Scott McCloud, in his cartoon treatise Understanding Comics, argues that the image you have of yourself when you're conversing is very different from your image of the person you're conversing with. You interlocutor may produce universal smiles and universal frowns, and they may help you to identify with him emotionally, but he also has a very particular nose and particular skin and particular hair that continually remind you that he's an Other. The image you have of your own face, by contrast, is highly cartoonish. When you feel yourself smile, you imagine a cartoon of smiling, not the complete skin-and-nose-and-hair package. It's precisely the simplicity and universality of cartoon faces, the absence of Otherly particulars, that invite us to love them as we love ourselves. The most widely loved (and profitable) faces in the modern world tend to be exceptionally basic and abstract cartoons: Mickey Mouse, the Simpsons, Tintin, and--simplest of all, barely more than a circle, two dots, and a horizontal line--Charlie Brown.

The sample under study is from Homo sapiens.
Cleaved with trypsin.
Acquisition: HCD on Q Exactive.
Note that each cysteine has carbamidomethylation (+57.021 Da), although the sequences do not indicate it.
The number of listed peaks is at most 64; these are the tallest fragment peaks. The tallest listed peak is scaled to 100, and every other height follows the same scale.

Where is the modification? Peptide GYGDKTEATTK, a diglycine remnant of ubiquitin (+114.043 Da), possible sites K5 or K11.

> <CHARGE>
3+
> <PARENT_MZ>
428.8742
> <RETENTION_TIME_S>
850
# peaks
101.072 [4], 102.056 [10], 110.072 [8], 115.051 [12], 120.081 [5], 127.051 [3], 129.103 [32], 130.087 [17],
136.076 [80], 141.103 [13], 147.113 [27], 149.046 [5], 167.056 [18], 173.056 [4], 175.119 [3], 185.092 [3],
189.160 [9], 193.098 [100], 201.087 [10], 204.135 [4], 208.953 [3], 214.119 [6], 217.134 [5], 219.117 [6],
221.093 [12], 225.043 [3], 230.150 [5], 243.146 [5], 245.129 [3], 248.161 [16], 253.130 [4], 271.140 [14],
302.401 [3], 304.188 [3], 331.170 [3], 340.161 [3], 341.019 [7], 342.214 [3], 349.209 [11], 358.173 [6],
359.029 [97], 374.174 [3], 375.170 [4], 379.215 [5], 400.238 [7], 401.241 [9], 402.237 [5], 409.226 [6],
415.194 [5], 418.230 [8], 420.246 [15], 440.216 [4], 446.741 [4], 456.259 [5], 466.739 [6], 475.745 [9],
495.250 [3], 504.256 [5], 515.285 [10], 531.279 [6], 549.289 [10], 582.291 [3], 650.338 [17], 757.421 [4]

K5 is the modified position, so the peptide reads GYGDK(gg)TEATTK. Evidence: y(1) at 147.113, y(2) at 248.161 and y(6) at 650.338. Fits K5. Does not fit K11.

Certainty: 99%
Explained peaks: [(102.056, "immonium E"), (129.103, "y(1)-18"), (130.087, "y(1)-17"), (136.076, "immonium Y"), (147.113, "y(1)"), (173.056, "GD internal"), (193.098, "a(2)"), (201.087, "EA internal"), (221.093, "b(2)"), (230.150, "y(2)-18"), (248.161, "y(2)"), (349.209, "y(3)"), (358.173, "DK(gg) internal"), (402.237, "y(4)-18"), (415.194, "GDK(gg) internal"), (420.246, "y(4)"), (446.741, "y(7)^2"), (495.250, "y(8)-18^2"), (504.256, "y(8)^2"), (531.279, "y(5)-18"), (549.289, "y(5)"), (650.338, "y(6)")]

Saturday, November 14, 2009
Paragraph of the Week
I would like to try to share with you, every Sunday, the best paragraph I've read in the week preceding the particular Sunday in question. Our inaugural entry is from Jonathan Franzen's personal history, The Discomfort Zone: